Writer: Kevin WeeWriter Ratings:Overall: Cast:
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It has been said that the world is divided into two groups of people (as far as the much-hyped about The Lord of the Rings is concerned): those that have read the book and those who are going to read it. Although I believe that movies adapted from novels always fail to capture the essence of the literature itself, Peter Jackson did a brilliant job in adapting the detailed and descriptive legendary tale written by J.R.R. Tolkien.
Welcome to the world of orcs, Uruk-hais (the improved orcs), elves, dwarves and men of Gondor. Meet also the peace-loving hobbits, seemingly the tiniest and most insignificant of all creatures, but whom Tolkien has elevated to be the 'stars of the show'.
The main character, hobbit Frodo Baggins is portrayed seamlessly by Elijah Wood while Sir Ian Mckellan's performance as Gandalf the Wizard is worth the applauds. Look out also for the resplendent beauty of the elves, Arwen and Galadriel as portrayed by Liv Tyler and Cate Blanchett respectively.
The story revolves around Frodo the 'RingBearer' who together with Gandalf the Grey, Aragorn (also known as Strider), a human raised by elves, Legolas the elf, Boromir the prince, Gimli the dwarf and his three faithful hobbit friends, Merry, Pippin and Samwise, embark on a quest to destroy the Ring in order to protect Middle Earth from the clutches of Lord Sauron and his evil allies.
It is interesting to note that although the set and special effects were extensively and elaborately designed, Peter Jackson did not allow these elements to overshadow the acting, which is impressive in conveying the foreboding tale.
The story includes state-of-the-art CGI effects, such as Gollum, an entirely computer-generated creature and a spectacular display of fireworks. Because of Tolkien's detailed descriptions of elements in the book such as its weapons, the movie has taken the effort to form 'workshops' to produce actual weapons based on the novel.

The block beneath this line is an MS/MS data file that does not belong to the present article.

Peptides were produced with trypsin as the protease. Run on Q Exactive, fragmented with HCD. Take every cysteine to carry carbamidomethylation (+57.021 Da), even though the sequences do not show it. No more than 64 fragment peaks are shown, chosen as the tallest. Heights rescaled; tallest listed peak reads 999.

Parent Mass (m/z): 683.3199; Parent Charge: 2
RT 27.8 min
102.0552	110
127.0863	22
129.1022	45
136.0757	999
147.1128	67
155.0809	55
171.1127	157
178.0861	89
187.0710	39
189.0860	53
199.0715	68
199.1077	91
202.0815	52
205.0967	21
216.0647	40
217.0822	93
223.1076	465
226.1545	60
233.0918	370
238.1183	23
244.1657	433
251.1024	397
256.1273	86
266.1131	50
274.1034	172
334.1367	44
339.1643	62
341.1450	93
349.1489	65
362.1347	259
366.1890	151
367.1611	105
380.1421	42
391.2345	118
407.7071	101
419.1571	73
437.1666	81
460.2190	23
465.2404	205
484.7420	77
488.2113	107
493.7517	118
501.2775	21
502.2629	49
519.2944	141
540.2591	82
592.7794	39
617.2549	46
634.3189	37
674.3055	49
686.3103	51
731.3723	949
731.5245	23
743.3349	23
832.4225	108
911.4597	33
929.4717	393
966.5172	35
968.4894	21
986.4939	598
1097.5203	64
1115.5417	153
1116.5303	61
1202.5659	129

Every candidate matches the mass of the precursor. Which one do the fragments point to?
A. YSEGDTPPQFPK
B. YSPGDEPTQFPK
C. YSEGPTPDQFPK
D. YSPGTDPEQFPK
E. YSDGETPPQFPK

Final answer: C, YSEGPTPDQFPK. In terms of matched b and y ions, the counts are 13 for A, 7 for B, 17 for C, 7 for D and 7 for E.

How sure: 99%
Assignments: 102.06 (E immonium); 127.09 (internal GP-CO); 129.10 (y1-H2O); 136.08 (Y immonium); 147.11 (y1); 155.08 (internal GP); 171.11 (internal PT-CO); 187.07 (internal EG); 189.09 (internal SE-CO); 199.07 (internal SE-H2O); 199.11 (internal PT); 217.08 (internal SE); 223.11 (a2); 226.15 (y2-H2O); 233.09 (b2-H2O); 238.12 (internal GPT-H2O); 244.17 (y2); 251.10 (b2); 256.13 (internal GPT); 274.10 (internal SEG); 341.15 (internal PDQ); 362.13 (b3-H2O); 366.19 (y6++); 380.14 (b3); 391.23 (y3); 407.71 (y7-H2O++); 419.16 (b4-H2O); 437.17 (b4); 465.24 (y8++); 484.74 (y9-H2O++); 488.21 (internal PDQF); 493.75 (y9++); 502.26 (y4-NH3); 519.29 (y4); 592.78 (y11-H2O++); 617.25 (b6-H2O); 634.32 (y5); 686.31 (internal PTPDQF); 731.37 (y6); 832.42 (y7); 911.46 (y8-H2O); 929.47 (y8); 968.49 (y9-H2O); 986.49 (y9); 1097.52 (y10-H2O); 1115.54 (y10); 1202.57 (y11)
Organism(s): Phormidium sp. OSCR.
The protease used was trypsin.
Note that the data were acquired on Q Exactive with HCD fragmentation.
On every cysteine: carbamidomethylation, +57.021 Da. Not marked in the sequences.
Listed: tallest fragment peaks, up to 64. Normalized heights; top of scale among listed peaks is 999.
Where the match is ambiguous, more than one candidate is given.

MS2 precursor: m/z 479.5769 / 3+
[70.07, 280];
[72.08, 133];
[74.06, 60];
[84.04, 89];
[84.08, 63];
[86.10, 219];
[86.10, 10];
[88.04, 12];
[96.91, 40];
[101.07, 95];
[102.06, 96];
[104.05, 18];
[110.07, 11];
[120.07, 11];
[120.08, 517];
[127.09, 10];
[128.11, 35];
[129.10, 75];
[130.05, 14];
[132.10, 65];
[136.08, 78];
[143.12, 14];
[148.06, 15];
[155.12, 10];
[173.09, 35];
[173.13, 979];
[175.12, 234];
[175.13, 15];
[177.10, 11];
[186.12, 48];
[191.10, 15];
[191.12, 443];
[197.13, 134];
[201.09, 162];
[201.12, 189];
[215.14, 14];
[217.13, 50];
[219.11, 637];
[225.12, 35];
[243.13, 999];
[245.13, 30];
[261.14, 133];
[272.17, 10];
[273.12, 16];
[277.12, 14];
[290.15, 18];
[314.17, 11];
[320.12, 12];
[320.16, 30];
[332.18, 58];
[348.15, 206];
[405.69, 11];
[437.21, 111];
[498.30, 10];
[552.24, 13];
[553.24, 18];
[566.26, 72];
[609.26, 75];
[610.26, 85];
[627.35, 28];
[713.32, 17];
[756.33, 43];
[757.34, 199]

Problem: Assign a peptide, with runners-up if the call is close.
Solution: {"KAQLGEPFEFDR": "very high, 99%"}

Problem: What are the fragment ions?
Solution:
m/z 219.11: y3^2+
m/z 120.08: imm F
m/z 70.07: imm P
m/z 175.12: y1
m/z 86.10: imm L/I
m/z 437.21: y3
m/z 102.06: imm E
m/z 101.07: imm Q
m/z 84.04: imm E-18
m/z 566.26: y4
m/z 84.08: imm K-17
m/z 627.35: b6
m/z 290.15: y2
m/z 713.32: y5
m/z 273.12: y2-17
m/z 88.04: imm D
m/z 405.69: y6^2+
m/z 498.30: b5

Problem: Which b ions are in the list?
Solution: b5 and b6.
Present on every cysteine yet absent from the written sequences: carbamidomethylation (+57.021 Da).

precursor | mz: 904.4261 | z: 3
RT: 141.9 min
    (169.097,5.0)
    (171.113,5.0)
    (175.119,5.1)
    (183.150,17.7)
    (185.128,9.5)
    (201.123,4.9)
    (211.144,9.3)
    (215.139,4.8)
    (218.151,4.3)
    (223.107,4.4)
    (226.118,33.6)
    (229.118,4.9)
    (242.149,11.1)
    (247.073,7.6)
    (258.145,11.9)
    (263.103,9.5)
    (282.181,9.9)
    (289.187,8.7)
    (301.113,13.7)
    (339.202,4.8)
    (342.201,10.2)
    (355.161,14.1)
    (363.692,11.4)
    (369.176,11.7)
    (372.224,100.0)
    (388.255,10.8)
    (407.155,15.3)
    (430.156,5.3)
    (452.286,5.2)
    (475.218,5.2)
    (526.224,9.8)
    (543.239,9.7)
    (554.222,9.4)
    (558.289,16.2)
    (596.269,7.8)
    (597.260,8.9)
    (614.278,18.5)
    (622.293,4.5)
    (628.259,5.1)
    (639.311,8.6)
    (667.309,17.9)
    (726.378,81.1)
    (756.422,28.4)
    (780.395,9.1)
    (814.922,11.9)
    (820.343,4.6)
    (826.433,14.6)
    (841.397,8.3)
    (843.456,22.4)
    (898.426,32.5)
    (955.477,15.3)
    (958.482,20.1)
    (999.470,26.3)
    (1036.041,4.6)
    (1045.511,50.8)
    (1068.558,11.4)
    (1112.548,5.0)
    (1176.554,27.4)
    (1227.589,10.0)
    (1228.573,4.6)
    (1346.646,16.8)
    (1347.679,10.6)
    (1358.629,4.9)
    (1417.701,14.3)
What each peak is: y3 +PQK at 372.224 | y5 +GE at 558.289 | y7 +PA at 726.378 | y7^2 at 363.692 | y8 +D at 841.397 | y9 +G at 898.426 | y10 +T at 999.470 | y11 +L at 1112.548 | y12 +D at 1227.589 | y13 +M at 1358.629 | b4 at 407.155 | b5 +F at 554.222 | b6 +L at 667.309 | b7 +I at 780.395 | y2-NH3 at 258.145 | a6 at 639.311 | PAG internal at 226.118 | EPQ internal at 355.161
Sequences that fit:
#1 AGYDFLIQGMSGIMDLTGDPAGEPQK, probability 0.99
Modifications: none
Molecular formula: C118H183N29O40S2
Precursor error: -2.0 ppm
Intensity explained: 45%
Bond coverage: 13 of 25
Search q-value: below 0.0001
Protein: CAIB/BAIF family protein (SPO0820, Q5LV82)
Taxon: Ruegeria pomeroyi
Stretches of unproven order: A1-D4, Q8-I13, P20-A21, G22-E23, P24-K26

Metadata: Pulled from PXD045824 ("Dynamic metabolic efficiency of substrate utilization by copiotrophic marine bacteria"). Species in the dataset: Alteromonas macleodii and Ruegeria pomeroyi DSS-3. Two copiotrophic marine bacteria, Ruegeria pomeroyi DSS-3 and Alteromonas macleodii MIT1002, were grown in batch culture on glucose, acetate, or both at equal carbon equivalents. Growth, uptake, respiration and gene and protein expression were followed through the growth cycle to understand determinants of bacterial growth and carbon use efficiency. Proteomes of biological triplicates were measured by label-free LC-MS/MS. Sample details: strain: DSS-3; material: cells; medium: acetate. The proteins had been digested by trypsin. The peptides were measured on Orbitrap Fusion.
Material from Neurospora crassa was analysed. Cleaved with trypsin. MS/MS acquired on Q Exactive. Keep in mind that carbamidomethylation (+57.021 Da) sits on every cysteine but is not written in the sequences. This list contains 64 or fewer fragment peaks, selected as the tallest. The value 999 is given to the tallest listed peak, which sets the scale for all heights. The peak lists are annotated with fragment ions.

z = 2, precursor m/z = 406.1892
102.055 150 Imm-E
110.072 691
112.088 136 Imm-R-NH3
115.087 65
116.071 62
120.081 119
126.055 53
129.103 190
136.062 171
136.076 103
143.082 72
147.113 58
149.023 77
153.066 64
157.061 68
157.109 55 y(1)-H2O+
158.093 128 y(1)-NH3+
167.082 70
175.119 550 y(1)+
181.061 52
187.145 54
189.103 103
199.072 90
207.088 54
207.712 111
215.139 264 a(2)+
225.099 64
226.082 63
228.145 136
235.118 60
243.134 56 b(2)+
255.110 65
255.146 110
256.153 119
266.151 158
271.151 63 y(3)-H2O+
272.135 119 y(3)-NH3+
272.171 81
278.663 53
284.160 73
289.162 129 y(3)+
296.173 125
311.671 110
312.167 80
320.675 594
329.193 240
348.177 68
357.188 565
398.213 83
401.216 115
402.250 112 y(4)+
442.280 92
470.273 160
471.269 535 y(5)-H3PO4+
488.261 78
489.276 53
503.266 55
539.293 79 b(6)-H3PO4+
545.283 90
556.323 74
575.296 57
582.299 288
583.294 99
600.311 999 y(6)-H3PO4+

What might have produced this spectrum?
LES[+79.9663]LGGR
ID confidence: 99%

Experience the ethereal environment of the faded grandeur of Rivendell, the Elven refuge. Note the intricate details of the Celtic-influenced sculptures and arches. Shot mostly in New Zealand, the movie boasts of beautiful, breathtaking picturesque countryside scenes against the backdrop of magnificent mountains.
Tolkien's story has all the elements you would love to see in a movie and it is captured and concocted well by Jackson. Action, suspense, adventure, thrills and twists in the plot.
At certain points, however, the movie seems to come to a standstill to accommodate emotional scenes. But it is part and parcel of the whole package. Besides, the movie also make good use of flashbacks, although I personally feel that one constantly repeated flashback scene is a bit overdone.
The soundtrack is incredible. Mostly melancholic music by Howard Shore, which suits the mood and feel of the movie, the music manages to depict the happy, sad, tense moments, full blown actions and seat-clutching suspense.
The movie slows down towards the end. Its offering of 2 hours and 55 minutes may seems a bit draggy for some people. Being the first part of a trilogy, the movie has to end with an abrupt ending, which I already preconceived. As for those without this foreknowledge, you may be shocked and even dismayed.
All in all, the movie left a lasting impression in me, mainly because of the many themes portrayed such as courage, friendship, loyalty and single mindedness. Finally, I leave you with one question. Will you be under the spell of The Ring? Watch and decide for yourself. Cinema Online, 23 September 2008